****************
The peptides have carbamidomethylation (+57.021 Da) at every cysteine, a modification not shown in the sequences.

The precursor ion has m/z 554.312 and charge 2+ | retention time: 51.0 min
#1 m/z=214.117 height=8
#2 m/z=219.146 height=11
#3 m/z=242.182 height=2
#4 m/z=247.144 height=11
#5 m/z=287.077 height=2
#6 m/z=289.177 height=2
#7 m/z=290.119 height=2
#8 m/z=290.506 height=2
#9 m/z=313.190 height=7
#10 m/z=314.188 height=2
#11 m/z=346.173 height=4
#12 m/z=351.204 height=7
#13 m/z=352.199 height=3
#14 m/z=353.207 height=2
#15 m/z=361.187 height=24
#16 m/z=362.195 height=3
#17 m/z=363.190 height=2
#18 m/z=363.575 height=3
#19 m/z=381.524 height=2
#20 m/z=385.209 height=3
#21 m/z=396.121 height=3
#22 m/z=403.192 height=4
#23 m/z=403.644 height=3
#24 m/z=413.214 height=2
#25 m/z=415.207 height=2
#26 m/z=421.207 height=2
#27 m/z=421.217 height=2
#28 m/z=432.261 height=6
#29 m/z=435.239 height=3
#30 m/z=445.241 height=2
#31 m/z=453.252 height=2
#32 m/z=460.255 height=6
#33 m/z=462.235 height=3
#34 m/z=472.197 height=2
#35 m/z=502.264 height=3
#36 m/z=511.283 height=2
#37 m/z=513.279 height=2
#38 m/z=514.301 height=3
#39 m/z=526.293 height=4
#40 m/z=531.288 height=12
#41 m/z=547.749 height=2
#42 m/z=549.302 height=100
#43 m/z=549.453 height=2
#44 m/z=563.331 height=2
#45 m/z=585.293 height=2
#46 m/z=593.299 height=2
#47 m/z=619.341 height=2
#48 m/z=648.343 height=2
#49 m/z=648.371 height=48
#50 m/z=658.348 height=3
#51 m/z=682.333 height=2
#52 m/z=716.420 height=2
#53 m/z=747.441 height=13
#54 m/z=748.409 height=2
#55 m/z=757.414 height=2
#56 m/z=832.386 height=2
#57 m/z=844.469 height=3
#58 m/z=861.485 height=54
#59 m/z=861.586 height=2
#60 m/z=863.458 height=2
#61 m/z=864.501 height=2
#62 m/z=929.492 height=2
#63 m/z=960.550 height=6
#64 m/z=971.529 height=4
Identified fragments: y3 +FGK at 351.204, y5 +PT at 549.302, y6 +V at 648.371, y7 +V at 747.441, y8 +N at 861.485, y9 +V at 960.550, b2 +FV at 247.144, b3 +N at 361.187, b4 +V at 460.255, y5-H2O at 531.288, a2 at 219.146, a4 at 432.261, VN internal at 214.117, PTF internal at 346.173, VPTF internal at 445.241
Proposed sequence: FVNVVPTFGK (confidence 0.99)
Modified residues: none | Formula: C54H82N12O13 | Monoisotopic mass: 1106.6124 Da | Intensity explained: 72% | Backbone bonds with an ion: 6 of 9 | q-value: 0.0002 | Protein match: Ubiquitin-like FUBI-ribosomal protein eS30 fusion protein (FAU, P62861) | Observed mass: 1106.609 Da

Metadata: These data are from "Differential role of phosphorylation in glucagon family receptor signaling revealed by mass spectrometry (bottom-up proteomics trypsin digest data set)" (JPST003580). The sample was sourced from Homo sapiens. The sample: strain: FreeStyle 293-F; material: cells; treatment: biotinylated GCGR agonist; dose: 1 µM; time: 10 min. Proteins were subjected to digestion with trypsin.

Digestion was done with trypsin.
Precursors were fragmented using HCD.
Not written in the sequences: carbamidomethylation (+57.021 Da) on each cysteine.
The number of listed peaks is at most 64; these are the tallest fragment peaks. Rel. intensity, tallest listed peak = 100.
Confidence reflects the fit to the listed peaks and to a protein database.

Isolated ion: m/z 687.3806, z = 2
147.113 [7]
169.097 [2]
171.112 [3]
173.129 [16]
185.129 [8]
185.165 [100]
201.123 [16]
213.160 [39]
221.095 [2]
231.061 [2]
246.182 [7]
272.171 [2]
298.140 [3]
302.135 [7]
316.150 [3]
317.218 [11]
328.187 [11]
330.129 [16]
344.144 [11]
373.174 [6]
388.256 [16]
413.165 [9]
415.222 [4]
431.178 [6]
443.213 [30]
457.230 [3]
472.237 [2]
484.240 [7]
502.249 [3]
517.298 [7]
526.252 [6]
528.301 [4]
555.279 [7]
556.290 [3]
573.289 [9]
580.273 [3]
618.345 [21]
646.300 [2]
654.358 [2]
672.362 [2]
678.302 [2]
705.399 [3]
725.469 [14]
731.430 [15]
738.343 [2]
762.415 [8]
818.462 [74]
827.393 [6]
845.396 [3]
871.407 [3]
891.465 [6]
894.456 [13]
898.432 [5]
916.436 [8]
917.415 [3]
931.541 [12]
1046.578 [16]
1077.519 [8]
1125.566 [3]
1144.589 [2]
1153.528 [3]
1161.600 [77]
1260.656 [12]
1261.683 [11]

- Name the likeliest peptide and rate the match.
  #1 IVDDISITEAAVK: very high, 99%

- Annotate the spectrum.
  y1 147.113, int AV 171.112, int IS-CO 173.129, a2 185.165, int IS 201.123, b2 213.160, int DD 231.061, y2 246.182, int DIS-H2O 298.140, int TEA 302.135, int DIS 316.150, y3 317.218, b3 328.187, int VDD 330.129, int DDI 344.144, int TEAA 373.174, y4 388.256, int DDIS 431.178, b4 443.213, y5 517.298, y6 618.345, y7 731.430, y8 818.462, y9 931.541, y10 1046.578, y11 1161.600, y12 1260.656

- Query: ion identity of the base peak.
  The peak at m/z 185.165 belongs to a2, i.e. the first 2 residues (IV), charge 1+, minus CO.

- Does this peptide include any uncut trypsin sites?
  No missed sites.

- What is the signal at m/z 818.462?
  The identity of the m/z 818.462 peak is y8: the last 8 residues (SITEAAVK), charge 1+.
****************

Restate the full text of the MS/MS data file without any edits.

The peptides have carbamidomethylation (+57.021 Da) at every cysteine, a modification not shown in the sequences.

The precursor ion has m/z 554.312 and charge 2+ | retention time: 51.0 min
#1 m/z=214.117 height=8
#2 m/z=219.146 height=11
#3 m/z=242.182 height=2
#4 m/z=247.144 height=11
#5 m/z=287.077 height=2
#6 m/z=289.177 height=2
#7 m/z=290.119 height=2
#8 m/z=290.506 height=2
#9 m/z=313.190 height=7
#10 m/z=314.188 height=2
#11 m/z=346.173 height=4
#12 m/z=351.204 height=7
#13 m/z=352.199 height=3
#14 m/z=353.207 height=2
#15 m/z=361.187 height=24
#16 m/z=362.195 height=3
#17 m/z=363.190 height=2
#18 m/z=363.575 height=3
#19 m/z=381.524 height=2
#20 m/z=385.209 height=3
#21 m/z=396.121 height=3
#22 m/z=403.192 height=4
#23 m/z=403.644 height=3
#24 m/z=413.214 height=2
#25 m/z=415.207 height=2
#26 m/z=421.207 height=2
#27 m/z=421.217 height=2
#28 m/z=432.261 height=6
#29 m/z=435.239 height=3
#30 m/z=445.241 height=2
#31 m/z=453.252 height=2
#32 m/z=460.255 height=6
#33 m/z=462.235 height=3
#34 m/z=472.197 height=2
#35 m/z=502.264 height=3
#36 m/z=511.283 height=2
#37 m/z=513.279 height=2
#38 m/z=514.301 height=3
#39 m/z=526.293 height=4
#40 m/z=531.288 height=12
#41 m/z=547.749 height=2
#42 m/z=549.302 height=100
#43 m/z=549.453 height=2
#44 m/z=563.331 height=2
#45 m/z=585.293 height=2
#46 m/z=593.299 height=2
#47 m/z=619.341 height=2
#48 m/z=648.343 height=2
#49 m/z=648.371 height=48
#50 m/z=658.348 height=3
#51 m/z=682.333 height=2
#52 m/z=716.420 height=2
#53 m/z=747.441 height=13
#54 m/z=748.409 height=2
#55 m/z=757.414 height=2
#56 m/z=832.386 height=2
#57 m/z=844.469 height=3
#58 m/z=861.485 height=54
#59 m/z=861.586 height=2
#60 m/z=863.458 height=2
#61 m/z=864.501 height=2
#62 m/z=929.492 height=2
#63 m/z=960.550 height=6
#64 m/z=971.529 height=4
Identified fragments: y3 +FGK at 351.204, y5 +PT at 549.302, y6 +V at 648.371, y7 +V at 747.441, y8 +N at 861.485, y9 +V at 960.550, b2 +FV at 247.144, b3 +N at 361.187, b4 +V at 460.255, y5-H2O at 531.288, a2 at 219.146, a4 at 432.261, VN internal at 214.117, PTF internal at 346.173, VPTF internal at 445.241
Proposed sequence: FVNVVPTFGK (confidence 0.99)
Modified residues: none | Formula: C54H82N12O13 | Monoisotopic mass: 1106.6124 Da | Intensity explained: 72% | Backbone bonds with an ion: 6 of 9 | q-value: 0.0002 | Protein match: Ubiquitin-like FUBI-ribosomal protein eS30 fusion protein (FAU, P62861) | Observed mass: 1106.609 Da

Metadata: These data are from "Differential role of phosphorylation in glucagon family receptor signaling revealed by mass spectrometry (bottom-up proteomics trypsin digest data set)" (JPST003580). The sample was sourced from Homo sapiens. The sample: strain: FreeStyle 293-F; material: cells; treatment: biotinylated GCGR agonist; dose: 1 µM; time: 10 min. Proteins were subjected to digestion with trypsin.

Digestion was done with trypsin.
Precursors were fragmented using HCD.
Not written in the sequences: carbamidomethylation (+57.021 Da) on each cysteine.
The number of listed peaks is at most 64; these are the tallest fragment peaks. Rel. intensity, tallest listed peak = 100.
Confidence reflects the fit to the listed peaks and to a protein database.

Isolated ion: m/z 687.3806, z = 2
147.113 [7]
169.097 [2]
171.112 [3]
173.129 [16]
185.129 [8]
185.165 [100]
201.123 [16]
213.160 [39]
221.095 [2]
231.061 [2]
246.182 [7]
272.171 [2]
298.140 [3]
302.135 [7]
316.150 [3]
317.218 [11]
328.187 [11]
330.129 [16]
344.144 [11]
373.174 [6]
388.256 [16]
413.165 [9]
415.222 [4]
431.178 [6]
443.213 [30]
457.230 [3]
472.237 [2]
484.240 [7]
502.249 [3]
517.298 [7]
526.252 [6]
528.301 [4]
555.279 [7]
556.290 [3]
573.289 [9]
580.273 [3]
618.345 [21]
646.300 [2]
654.358 [2]
672.362 [2]
678.302 [2]
705.399 [3]
725.469 [14]
731.430 [15]
738.343 [2]
762.415 [8]
818.462 [74]
827.393 [6]
845.396 [3]
871.407 [3]
891.465 [6]
894.456 [13]
898.432 [5]
916.436 [8]
917.415 [3]
931.541 [12]
1046.578 [16]
1077.519 [8]
1125.566 [3]
1144.589 [2]
1153.528 [3]
1161.600 [77]
1260.656 [12]
1261.683 [11]

- Name the likeliest peptide and rate the match.
  #1 IVDDISITEAAVK: very high, 99%

- Annotate the spectrum.
  y1 147.113, int AV 171.112, int IS-CO 173.129, a2 185.165, int IS 201.123, b2 213.160, int DD 231.061, y2 246.182, int DIS-H2O 298.140, int TEA 302.135, int DIS 316.150, y3 317.218, b3 328.187, int VDD 330.129, int DDI 344.144, int TEAA 373.174, y4 388.256, int DDIS 431.178, b4 443.213, y5 517.298, y6 618.345, y7 731.430, y8 818.462, y9 931.541, y10 1046.578, y11 1161.600, y12 1260.656

- Query: ion identity of the base peak.
  The peak at m/z 185.165 belongs to a2, i.e. the first 2 residues (IV), charge 1+, minus CO.

- Does this peptide include any uncut trypsin sites?
  No missed sites.

- What is the signal at m/z 818.462?
  The identity of the m/z 818.462 peak is y8: the last 8 residues (SITEAAVK), charge 1+.